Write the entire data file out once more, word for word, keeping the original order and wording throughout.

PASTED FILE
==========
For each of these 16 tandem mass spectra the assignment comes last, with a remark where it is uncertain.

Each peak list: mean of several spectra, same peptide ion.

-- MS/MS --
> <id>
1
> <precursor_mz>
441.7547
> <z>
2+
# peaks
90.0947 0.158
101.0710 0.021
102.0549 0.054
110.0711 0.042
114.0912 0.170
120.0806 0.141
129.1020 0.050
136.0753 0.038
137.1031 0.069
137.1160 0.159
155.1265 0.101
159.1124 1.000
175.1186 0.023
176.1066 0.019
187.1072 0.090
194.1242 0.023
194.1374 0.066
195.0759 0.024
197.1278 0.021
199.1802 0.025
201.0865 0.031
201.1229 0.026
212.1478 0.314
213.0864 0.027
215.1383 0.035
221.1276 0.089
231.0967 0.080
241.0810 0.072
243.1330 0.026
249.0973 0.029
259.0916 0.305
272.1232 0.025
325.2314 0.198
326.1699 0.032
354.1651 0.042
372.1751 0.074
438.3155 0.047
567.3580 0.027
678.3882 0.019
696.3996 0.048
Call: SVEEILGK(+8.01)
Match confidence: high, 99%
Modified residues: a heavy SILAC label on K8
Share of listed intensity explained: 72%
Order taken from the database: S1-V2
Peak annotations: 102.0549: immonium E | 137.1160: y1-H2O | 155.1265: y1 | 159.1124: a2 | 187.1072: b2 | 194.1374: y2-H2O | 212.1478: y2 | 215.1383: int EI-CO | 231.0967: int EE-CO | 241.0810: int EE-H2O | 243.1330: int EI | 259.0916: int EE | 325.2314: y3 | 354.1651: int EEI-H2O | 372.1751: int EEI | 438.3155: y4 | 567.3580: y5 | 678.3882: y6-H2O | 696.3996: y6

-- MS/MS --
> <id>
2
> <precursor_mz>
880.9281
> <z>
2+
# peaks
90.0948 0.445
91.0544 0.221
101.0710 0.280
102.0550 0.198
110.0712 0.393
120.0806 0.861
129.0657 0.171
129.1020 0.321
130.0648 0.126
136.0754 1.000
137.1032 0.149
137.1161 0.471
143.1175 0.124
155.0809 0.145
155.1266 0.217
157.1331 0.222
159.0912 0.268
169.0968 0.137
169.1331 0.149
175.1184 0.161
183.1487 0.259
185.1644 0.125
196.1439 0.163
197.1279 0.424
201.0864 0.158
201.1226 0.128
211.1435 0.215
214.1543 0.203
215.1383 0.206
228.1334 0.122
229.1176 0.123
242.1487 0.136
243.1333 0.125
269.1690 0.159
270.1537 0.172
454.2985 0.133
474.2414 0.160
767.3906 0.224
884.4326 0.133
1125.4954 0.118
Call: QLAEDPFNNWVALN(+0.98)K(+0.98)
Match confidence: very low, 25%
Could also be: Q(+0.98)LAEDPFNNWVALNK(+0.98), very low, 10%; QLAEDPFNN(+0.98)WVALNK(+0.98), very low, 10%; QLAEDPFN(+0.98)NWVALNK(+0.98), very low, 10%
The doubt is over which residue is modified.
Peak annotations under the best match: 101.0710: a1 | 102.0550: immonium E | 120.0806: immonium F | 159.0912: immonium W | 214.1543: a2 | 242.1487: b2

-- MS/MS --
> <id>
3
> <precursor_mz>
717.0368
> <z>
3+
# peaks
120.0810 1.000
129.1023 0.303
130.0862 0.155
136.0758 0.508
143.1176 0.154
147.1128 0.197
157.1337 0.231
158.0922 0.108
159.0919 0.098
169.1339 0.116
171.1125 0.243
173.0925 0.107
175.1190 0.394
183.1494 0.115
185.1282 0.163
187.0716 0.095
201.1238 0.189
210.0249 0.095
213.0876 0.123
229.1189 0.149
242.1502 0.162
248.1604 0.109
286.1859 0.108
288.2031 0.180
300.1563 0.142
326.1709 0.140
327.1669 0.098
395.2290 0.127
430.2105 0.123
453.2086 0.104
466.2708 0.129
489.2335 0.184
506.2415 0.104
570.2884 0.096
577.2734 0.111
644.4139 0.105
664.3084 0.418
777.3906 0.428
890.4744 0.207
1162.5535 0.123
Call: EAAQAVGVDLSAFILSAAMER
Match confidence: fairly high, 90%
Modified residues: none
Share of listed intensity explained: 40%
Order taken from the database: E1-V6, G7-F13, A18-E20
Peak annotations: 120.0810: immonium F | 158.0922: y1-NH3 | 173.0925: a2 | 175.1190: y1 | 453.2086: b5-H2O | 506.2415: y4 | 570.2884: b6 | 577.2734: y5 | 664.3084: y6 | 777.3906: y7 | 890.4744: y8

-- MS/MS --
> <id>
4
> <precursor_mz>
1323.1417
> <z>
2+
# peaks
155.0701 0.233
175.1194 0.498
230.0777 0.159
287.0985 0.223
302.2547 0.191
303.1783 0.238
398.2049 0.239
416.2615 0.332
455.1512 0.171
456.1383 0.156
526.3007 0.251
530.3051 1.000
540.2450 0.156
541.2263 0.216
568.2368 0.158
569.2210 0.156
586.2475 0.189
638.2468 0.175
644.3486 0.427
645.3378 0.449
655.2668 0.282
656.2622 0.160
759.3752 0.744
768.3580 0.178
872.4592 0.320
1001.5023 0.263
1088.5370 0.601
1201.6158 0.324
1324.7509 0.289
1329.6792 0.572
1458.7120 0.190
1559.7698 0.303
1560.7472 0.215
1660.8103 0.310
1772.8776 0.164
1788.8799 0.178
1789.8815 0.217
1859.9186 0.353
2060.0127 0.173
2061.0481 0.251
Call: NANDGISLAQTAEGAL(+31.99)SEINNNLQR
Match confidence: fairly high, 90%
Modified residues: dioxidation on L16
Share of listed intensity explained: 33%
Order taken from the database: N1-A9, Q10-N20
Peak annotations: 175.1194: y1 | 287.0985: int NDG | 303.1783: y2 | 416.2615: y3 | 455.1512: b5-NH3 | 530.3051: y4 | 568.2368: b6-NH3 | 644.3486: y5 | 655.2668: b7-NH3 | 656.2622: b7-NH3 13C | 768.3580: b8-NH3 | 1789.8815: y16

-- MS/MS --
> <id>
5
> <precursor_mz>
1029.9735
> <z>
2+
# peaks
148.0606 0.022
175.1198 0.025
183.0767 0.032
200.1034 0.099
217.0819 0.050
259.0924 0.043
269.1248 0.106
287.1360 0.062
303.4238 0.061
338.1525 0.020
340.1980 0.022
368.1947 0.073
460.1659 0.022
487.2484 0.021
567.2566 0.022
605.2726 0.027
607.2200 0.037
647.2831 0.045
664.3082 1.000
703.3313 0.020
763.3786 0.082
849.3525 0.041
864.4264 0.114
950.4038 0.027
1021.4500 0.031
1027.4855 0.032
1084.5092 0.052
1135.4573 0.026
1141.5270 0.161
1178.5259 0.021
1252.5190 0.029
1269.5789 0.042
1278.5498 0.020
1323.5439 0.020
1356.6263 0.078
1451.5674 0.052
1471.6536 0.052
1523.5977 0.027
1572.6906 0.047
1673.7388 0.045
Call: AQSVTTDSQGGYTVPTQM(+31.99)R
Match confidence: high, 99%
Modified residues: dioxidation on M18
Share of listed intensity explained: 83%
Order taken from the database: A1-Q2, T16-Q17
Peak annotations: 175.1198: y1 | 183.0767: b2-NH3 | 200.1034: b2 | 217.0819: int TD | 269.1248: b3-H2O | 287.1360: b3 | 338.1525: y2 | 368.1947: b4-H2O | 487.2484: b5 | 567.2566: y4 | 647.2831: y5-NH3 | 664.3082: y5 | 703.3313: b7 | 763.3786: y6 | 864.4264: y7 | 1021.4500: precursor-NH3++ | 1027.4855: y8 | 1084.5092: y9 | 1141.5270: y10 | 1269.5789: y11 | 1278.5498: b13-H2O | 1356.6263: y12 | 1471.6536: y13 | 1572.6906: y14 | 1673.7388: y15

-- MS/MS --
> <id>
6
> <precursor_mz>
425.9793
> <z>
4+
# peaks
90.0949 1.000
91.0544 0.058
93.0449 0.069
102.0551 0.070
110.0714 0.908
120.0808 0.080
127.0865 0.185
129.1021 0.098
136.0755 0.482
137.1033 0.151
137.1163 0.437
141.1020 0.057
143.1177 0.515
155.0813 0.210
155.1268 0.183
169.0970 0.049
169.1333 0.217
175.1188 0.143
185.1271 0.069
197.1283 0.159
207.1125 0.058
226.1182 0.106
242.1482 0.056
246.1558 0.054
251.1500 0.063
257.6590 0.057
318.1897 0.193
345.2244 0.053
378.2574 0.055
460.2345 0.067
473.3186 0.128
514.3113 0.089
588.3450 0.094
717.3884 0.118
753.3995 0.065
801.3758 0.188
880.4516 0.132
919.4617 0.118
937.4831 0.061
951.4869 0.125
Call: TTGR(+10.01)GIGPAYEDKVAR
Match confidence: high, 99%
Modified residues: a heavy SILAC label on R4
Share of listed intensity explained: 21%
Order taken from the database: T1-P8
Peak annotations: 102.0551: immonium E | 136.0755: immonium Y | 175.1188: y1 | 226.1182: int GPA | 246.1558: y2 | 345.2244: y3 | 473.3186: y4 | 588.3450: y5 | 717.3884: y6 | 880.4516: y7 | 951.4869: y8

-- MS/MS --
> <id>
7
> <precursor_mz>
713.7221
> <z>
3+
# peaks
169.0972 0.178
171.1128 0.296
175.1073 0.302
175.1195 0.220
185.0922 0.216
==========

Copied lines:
For each of these 16 tandem mass spectra the assignment comes last, with a remark where it is uncertain.

Each peak list: mean of several spectra, same peptide ion.

-- MS/MS --
> <id>
1
> <precursor_mz>
441.7547
> <z>
2+
# peaks
90.0947 0.158
101.0710 0.021
102.0549 0.054
110.0711 0.042
114.0912 0.170
120.0806 0.141
129.1020 0.050
136.0753 0.038
137.1031 0.069
137.1160 0.159
155.1265 0.101
159.1124 1.000
175.1186 0.023
176.1066 0.019
187.1072 0.090
194.1242 0.023
194.1374 0.066
195.0759 0.024
197.1278 0.021
199.1802 0.025
201.0865 0.031
201.1229 0.026
212.1478 0.314
213.0864 0.027
215.1383 0.035
221.1276 0.089
231.0967 0.080
241.0810 0.072
243.1330 0.026
249.0973 0.029
259.0916 0.305
272.1232 0.025
325.2314 0.198
326.1699 0.032
354.1651 0.042
372.1751 0.074
438.3155 0.047
567.3580 0.027
678.3882 0.019
696.3996 0.048
Call: SVEEILGK(+8.01)
Match confidence: high, 99%
Modified residues: a heavy SILAC label on K8
Share of listed intensity explained: 72%
Order taken from the database: S1-V2
Peak annotations: 102.0549: immonium E | 137.1160: y1-H2O | 155.1265: y1 | 159.1124: a2 | 187.1072: b2 | 194.1374: y2-H2O | 212.1478: y2 | 215.1383: int EI-CO | 231.0967: int EE-CO | 241.0810: int EE-H2O | 243.1330: int EI | 259.0916: int EE | 325.2314: y3 | 354.1651: int EEI-H2O | 372.1751: int EEI | 438.3155: y4 | 567.3580: y5 | 678.3882: y6-H2O | 696.3996: y6

-- MS/MS --
> <id>
2
> <precursor_mz>
880.9281
> <z>
2+
# peaks
90.0948 0.445
91.0544 0.221
101.0710 0.280
102.0550 0.198
110.0712 0.393
120.0806 0.861
129.0657 0.171
129.1020 0.321
130.0648 0.126
136.0754 1.000
137.1032 0.149
137.1161 0.471
143.1175 0.124
155.0809 0.145
155.1266 0.217
157.1331 0.222
159.0912 0.268
169.0968 0.137
169.1331 0.149
175.1184 0.161
183.1487 0.259
185.1644 0.125
196.1439 0.163
197.1279 0.424
201.0864 0.158
201.1226 0.128
211.1435 0.215
214.1543 0.203
215.1383 0.206
228.1334 0.122
229.1176 0.123
242.1487 0.136
243.1333 0.125
269.1690 0.159
270.1537 0.172
454.2985 0.133
474.2414 0.160
767.3906 0.224
884.4326 0.133
1125.4954 0.118
Call: QLAEDPFNNWVALN(+0.98)K(+0.98)
Match confidence: very low, 25%
Could also be: Q(+0.98)LAEDPFNNWVALNK(+0.98), very low, 10%; QLAEDPFNN(+0.98)WVALNK(+0.98), very low, 10%; QLAEDPFN(+0.98)NWVALNK(+0.98), very low, 10%
The doubt is over which residue is modified.
Peak annotations under the best match: 101.0710: a1 | 102.0550: immonium E | 120.0806: immonium F | 159.0912: immonium W | 214.1543: a2 | 242.1487: b2

-- MS/MS --
> <id>
3
> <precursor_mz>
717.0368
> <z>
3+
# peaks
120.0810 1.000
129.1023 0.303
130.0862 0.155
136.0758 0.508
143.1176 0.154
147.1128 0.197
157.1337 0.231
158.0922 0.108
159.0919 0.098
169.1339 0.116
171.1125 0.243
173.0925 0.107
175.1190 0.394
183.1494 0.115
185.1282 0.163
187.0716 0.095
201.1238 0.189
210.0249 0.095
213.0876 0.123
229.1189 0.149
242.1502 0.162
248.1604 0.109
286.1859 0.108
288.2031 0.180
300.1563 0.142
326.1709 0.140
327.1669 0.098
395.2290 0.127
430.2105 0.123
453.2086 0.104
466.2708 0.129
489.2335 0.184
506.2415 0.104
570.2884 0.096
577.2734 0.111
644.4139 0.105
664.3084 0.418
777.3906 0.428
890.4744 0.207
1162.5535 0.123
Call: EAAQAVGVDLSAFILSAAMER
Match confidence: fairly high, 90%
Modified residues: none
Share of listed intensity explained: 40%
Order taken from the database: E1-V6, G7-F13, A18-E20
Peak annotations: 120.0810: immonium F | 158.0922: y1-NH3 | 173.0925: a2 | 175.1190: y1 | 453.2086: b5-H2O | 506.2415: y4 | 570.2884: b6 | 577.2734: y5 | 664.3084: y6 | 777.3906: y7 | 890.4744: y8

-- MS/MS --
> <id>
4
> <precursor_mz>
1323.1417
> <z>
2+
# peaks
155.0701 0.233
175.1194 0.498
230.0777 0.159
287.0985 0.223
302.2547 0.191
303.1783 0.238
398.2049 0.239
416.2615 0.332
455.1512 0.171
456.1383 0.156
526.3007 0.251
530.3051 1.000
540.2450 0.156
541.2263 0.216
568.2368 0.158
569.2210 0.156
586.2475 0.189
638.2468 0.175
644.3486 0.427
645.3378 0.449
655.2668 0.282
656.2622 0.160
759.3752 0.744
768.3580 0.178
872.4592 0.320
1001.5023 0.263
1088.5370 0.601
1201.6158 0.324
1324.7509 0.289
1329.6792 0.572
1458.7120 0.190
1559.7698 0.303
1560.7472 0.215
1660.8103 0.310
1772.8776 0.164
1788.8799 0.178
1789.8815 0.217
1859.9186 0.353
2060.0127 0.173
2061.0481 0.251
Call: NANDGISLAQTAEGAL(+31.99)SEINNNLQR
Match confidence: fairly high, 90%
Modified residues: dioxidation on L16
Share of listed intensity explained: 33%
Order taken from the database: N1-A9, Q10-N20
Peak annotations: 175.1194: y1 | 287.0985: int NDG | 303.1783: y2 | 416.2615: y3 | 455.1512: b5-NH3 | 530.3051: y4 | 568.2368: b6-NH3 | 644.3486: y5 | 655.2668: b7-NH3 | 656.2622: b7-NH3 13C | 768.3580: b8-NH3 | 1789.8815: y16

-- MS/MS --
> <id>
5
> <precursor_mz>
1029.9735
> <z>
2+
# peaks
148.0606 0.022
175.1198 0.025
183.0767 0.032
200.1034 0.099
217.0819 0.050
259.0924 0.043
269.1248 0.106
287.1360 0.062
303.4238 0.061
338.1525 0.020
340.1980 0.022
368.1947 0.073
460.1659 0.022
487.2484 0.021
567.2566 0.022
605.2726 0.027
607.2200 0.037
647.2831 0.045
664.3082 1.000
703.3313 0.020
763.3786 0.082
849.3525 0.041
864.4264 0.114
950.4038 0.027
1021.4500 0.031
1027.4855 0.032
1084.5092 0.052
1135.4573 0.026
1141.5270 0.161
1178.5259 0.021
1252.5190 0.029
1269.5789 0.042
1278.5498 0.020
1323.5439 0.020
1356.6263 0.078
1451.5674 0.052
1471.6536 0.052
1523.5977 0.027
1572.6906 0.047
1673.7388 0.045
Call: AQSVTTDSQGGYTVPTQM(+31.99)R
Match confidence: high, 99%
Modified residues: dioxidation on M18
Share of listed intensity explained: 83%
Order taken from the database: A1-Q2, T16-Q17
Peak annotations: 175.1198: y1 | 183.0767: b2-NH3 | 200.1034: b2 | 217.0819: int TD | 269.1248: b3-H2O | 287.1360: b3 | 338.1525: y2 | 368.1947: b4-H2O | 487.2484: b5 | 567.2566: y4 | 647.2831: y5-NH3 | 664.3082: y5 | 703.3313: b7 | 763.3786: y6 | 864.4264: y7 | 1021.4500: precursor-NH3++ | 1027.4855: y8 | 1084.5092: y9 | 1141.5270: y10 | 1269.5789: y11 | 1278.5498: b13-H2O | 1356.6263: y12 | 1471.6536: y13 | 1572.6906: y14 | 1673.7388: y15

-- MS/MS --
> <id>
6
> <precursor_mz>
425.9793
> <z>
4+
# peaks
90.0949 1.000
91.0544 0.058
93.0449 0.069
102.0551 0.070
110.0714 0.908
120.0808 0.080
127.0865 0.185
129.1021 0.098
136.0755 0.482
137.1033 0.151
137.1163 0.437
141.1020 0.057
143.1177 0.515
155.0813 0.210
155.1268 0.183
169.0970 0.049
169.1333 0.217
175.1188 0.143
185.1271 0.069
197.1283 0.159
207.1125 0.058
226.1182 0.106
242.1482 0.056
246.1558 0.054
251.1500 0.063
257.6590 0.057
318.1897 0.193
345.2244 0.053
378.2574 0.055
460.2345 0.067
473.3186 0.128
514.3113 0.089
588.3450 0.094
717.3884 0.118
753.3995 0.065
801.3758 0.188
880.4516 0.132
919.4617 0.118
937.4831 0.061
951.4869 0.125
Call: TTGR(+10.01)GIGPAYEDKVAR
Match confidence: high, 99%
Modified residues: a heavy SILAC label on R4
Share of listed intensity explained: 21%
Order taken from the database: T1-P8
Peak annotations: 102.0551: immonium E | 136.0755: immonium Y | 175.1188: y1 | 226.1182: int GPA | 246.1558: y2 | 345.2244: y3 | 473.3186: y4 | 588.3450: y5 | 717.3884: y6 | 880.4516: y7 | 951.4869: y8

-- MS/MS --
> <id>
7
> <precursor_mz>
713.7221
> <z>
3+
# peaks
169.0972 0.178
171.1128 0.296
175.1073 0.302
175.1195 0.220
185.0922 0.216